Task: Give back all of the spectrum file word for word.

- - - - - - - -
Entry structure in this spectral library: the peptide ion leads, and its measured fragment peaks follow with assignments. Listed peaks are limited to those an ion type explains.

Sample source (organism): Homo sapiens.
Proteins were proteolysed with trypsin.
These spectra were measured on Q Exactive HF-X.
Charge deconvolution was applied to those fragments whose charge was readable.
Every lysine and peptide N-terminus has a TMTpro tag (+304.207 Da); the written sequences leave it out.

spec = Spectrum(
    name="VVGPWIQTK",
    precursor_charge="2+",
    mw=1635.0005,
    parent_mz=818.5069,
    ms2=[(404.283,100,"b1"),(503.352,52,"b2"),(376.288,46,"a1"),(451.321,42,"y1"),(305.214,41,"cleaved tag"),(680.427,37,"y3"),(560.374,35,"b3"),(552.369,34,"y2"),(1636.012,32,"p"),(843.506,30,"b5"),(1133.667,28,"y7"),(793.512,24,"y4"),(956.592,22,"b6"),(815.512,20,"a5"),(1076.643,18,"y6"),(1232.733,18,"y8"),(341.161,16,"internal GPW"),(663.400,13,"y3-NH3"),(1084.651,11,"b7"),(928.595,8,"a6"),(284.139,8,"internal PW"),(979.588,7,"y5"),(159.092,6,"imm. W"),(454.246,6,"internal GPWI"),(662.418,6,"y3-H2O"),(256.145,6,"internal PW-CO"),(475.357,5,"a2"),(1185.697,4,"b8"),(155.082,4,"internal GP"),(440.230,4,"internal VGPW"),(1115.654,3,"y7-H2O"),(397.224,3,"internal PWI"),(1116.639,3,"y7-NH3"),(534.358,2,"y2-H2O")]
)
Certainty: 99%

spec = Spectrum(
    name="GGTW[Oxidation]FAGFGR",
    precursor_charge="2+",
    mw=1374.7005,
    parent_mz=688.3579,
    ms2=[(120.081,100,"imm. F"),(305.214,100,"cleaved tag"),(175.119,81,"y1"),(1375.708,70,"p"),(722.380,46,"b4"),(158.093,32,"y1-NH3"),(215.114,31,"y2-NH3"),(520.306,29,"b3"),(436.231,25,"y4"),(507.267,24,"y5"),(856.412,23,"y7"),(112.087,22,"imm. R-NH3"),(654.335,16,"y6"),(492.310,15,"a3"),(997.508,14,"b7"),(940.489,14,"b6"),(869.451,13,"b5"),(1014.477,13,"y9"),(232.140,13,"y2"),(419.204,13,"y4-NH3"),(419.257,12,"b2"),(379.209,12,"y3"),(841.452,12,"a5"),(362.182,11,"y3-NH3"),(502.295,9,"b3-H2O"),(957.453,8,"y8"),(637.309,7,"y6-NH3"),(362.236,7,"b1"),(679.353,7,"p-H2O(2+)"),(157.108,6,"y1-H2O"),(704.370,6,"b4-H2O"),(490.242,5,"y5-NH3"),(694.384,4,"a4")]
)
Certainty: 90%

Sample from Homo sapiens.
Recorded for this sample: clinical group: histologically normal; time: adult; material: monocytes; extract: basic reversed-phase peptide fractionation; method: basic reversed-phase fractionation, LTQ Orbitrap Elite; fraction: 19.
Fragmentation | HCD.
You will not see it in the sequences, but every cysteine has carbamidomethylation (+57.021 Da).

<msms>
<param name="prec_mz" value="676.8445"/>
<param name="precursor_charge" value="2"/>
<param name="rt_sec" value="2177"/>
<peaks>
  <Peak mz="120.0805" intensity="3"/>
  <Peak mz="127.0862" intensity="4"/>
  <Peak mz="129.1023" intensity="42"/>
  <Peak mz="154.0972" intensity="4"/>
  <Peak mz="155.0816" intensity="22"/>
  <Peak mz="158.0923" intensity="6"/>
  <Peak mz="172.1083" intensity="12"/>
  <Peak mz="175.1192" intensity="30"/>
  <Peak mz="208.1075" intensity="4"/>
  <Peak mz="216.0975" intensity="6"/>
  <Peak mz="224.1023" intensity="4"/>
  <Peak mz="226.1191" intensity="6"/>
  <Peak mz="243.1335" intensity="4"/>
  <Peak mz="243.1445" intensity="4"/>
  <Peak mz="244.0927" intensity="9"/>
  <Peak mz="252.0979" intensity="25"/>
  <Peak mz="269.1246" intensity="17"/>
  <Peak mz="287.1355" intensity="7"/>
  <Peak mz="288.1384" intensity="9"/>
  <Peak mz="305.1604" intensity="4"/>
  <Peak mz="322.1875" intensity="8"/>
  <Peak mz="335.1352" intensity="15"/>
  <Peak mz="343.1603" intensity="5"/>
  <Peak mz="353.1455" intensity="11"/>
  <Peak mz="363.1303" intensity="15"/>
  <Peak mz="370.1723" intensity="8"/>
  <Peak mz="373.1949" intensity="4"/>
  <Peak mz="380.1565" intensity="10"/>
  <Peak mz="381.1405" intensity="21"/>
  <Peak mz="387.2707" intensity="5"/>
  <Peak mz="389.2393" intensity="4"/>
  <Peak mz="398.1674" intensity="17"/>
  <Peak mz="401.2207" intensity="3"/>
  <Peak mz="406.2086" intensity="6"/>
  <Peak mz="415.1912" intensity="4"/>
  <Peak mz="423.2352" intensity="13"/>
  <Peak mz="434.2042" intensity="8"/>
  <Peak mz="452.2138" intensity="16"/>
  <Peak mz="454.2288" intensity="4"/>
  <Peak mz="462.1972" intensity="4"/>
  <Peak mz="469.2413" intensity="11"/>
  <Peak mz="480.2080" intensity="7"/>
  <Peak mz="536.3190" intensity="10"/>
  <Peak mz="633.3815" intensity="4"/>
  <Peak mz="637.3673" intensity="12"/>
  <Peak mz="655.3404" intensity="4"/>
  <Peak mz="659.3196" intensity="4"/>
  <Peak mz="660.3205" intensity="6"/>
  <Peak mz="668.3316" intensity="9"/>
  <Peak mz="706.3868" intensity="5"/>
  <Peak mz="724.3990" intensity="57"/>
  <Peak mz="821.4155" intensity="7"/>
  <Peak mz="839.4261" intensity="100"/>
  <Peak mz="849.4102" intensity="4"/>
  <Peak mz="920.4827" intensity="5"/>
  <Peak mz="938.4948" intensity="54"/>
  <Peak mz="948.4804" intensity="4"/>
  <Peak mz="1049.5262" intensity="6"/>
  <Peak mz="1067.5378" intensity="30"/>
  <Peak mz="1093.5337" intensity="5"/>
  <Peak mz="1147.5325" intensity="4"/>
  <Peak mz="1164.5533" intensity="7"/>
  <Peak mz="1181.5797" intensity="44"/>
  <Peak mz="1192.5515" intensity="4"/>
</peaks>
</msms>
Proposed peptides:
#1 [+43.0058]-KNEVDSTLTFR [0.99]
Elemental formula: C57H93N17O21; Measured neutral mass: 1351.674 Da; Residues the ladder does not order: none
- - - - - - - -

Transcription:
Entry structure in this spectral library: the peptide ion leads, and its measured fragment peaks follow with assignments. Listed peaks are limited to those an ion type explains.

Sample source (organism): Homo sapiens.
Proteins were proteolysed with trypsin.
These spectra were measured on Q Exactive HF-X.
Charge deconvolution was applied to those fragments whose charge was readable.
Every lysine and peptide N-terminus has a TMTpro tag (+304.207 Da); the written sequences leave it out.

spec = Spectrum(
    name="VVGPWIQTK",
    precursor_charge="2+",
    mw=1635.0005,
    parent_mz=818.5069,
    ms2=[(404.283,100,"b1"),(503.352,52,"b2"),(376.288,46,"a1"),(451.321,42,"y1"),(305.214,41,"cleaved tag"),(680.427,37,"y3"),(560.374,35,"b3"),(552.369,34,"y2"),(1636.012,32,"p"),(843.506,30,"b5"),(1133.667,28,"y7"),(793.512,24,"y4"),(956.592,22,"b6"),(815.512,20,"a5"),(1076.643,18,"y6"),(1232.733,18,"y8"),(341.161,16,"internal GPW"),(663.400,13,"y3-NH3"),(1084.651,11,"b7"),(928.595,8,"a6"),(284.139,8,"internal PW"),(979.588,7,"y5"),(159.092,6,"imm. W"),(454.246,6,"internal GPWI"),(662.418,6,"y3-H2O"),(256.145,6,"internal PW-CO"),(475.357,5,"a2"),(1185.697,4,"b8"),(155.082,4,"internal GP"),(440.230,4,"internal VGPW"),(1115.654,3,"y7-H2O"),(397.224,3,"internal PWI"),(1116.639,3,"y7-NH3"),(534.358,2,"y2-H2O")]
)
Certainty: 99%

spec = Spectrum(
    name="GGTW[Oxidation]FAGFGR",
    precursor_charge="2+",
    mw=1374.7005,
    parent_mz=688.3579,
    ms2=[(120.081,100,"imm. F"),(305.214,100,"cleaved tag"),(175.119,81,"y1"),(1375.708,70,"p"),(722.380,46,"b4"),(158.093,32,"y1-NH3"),(215.114,31,"y2-NH3"),(520.306,29,"b3"),(436.231,25,"y4"),(507.267,24,"y5"),(856.412,23,"y7"),(112.087,22,"imm. R-NH3"),(654.335,16,"y6"),(492.310,15,"a3"),(997.508,14,"b7"),(940.489,14,"b6"),(869.451,13,"b5"),(1014.477,13,"y9"),(232.140,13,"y2"),(419.204,13,"y4-NH3"),(419.257,12,"b2"),(379.209,12,"y3"),(841.452,12,"a5"),(362.182,11,"y3-NH3"),(502.295,9,"b3-H2O"),(957.453,8,"y8"),(637.309,7,"y6-NH3"),(362.236,7,"b1"),(679.353,7,"p-H2O(2+)"),(157.108,6,"y1-H2O"),(704.370,6,"b4-H2O"),(490.242,5,"y5-NH3"),(694.384,4,"a4")]
)
Certainty: 90%

Sample from Homo sapiens.
Recorded for this sample: clinical group: histologically normal; time: adult; material: monocytes; extract: basic reversed-phase peptide fractionation; method: basic reversed-phase fractionation, LTQ Orbitrap Elite; fraction: 19.
Fragmentation | HCD.
You will not see it in the sequences, but every cysteine has carbamidomethylation (+57.021 Da).

<msms>
<param name="prec_mz" value="676.8445"/>
<param name="precursor_charge" value="2"/>
<param name="rt_sec" value="2177"/>
<peaks>
  <Peak mz="120.0805" intensity="3"/>
  <Peak mz="127.0862" intensity="4"/>
  <Peak mz="129.1023" intensity="42"/>
  <Peak mz="154.0972" intensity="4"/>
  <Peak mz="155.0816" intensity="22"/>
  <Peak mz="158.0923" intensity="6"/>
  <Peak mz="172.1083" intensity="12"/>
  <Peak mz="175.1192" intensity="30"/>
  <Peak mz="208.1075" intensity="4"/>
  <Peak mz="216.0975" intensity="6"/>
  <Peak mz="224.1023" intensity="4"/>
  <Peak mz="226.1191" intensity="6"/>
  <Peak mz="243.1335" intensity="4"/>
  <Peak mz="243.1445" intensity="4"/>
  <Peak mz="244.0927" intensity="9"/>
  <Peak mz="252.0979" intensity="25"/>
  <Peak mz="269.1246" intensity="17"/>
  <Peak mz="287.1355" intensity="7"/>
  <Peak mz="288.1384" intensity="9"/>
  <Peak mz="305.1604" intensity="4"/>
  <Peak mz="322.1875" intensity="8"/>
  <Peak mz="335.1352" intensity="15"/>
  <Peak mz="343.1603" intensity="5"/>
  <Peak mz="353.1455" intensity="11"/>
  <Peak mz="363.1303" intensity="15"/>
  <Peak mz="370.1723" intensity="8"/>
  <Peak mz="373.1949" intensity="4"/>
  <Peak mz="380.1565" intensity="10"/>
  <Peak mz="381.1405" intensity="21"/>
  <Peak mz="387.2707" intensity="5"/>
  <Peak mz="389.2393" intensity="4"/>
  <Peak mz="398.1674" intensity="17"/>
  <Peak mz="401.2207" intensity="3"/>
  <Peak mz="406.2086" intensity="6"/>
  <Peak mz="415.1912" intensity="4"/>
  <Peak mz="423.2352" intensity="13"/>
  <Peak mz="434.2042" intensity="8"/>
  <Peak mz="452.2138" intensity="16"/>
  <Peak mz="454.2288" intensity="4"/>
  <Peak mz="462.1972" intensity="4"/>
  <Peak mz="469.2413" intensity="11"/>
  <Peak mz="480.2080" intensity="7"/>
  <Peak mz="536.3190" intensity="10"/>
  <Peak mz="633.3815" intensity="4"/>
  <Peak mz="637.3673" intensity="12"/>
  <Peak mz="655.3404" intensity="4"/>
  <Peak mz="659.3196" intensity="4"/>
  <Peak mz="660.3205" intensity="6"/>
  <Peak mz="668.3316" intensity="9"/>
  <Peak mz="706.3868" intensity="5"/>
  <Peak mz="724.3990" intensity="57"/>
  <Peak mz="821.4155" intensity="7"/>
  <Peak mz="839.4261" intensity="100"/>
  <Peak mz="849.4102" intensity="4"/>
  <Peak mz="920.4827" intensity="5"/>
  <Peak mz="938.4948" intensity="54"/>
  <Peak mz="948.4804" intensity="4"/>
  <Peak mz="1049.5262" intensity="6"/>
  <Peak mz="1067.5378" intensity="30"/>
  <Peak mz="1093.5337" intensity="5"/>
  <Peak mz="1147.5325" intensity="4"/>
  <Peak mz="1164.5533" intensity="7"/>
  <Peak mz="1181.5797" intensity="44"/>
  <Peak mz="1192.5515" intensity="4"/>
</peaks>
</msms>
Proposed peptides:
#1 [+43.0058]-KNEVDSTLTFR [0.99]
Elemental formula: C57H93N17O21; Measured neutral mass: 1351.674 Da; Residues the ladder does not order: none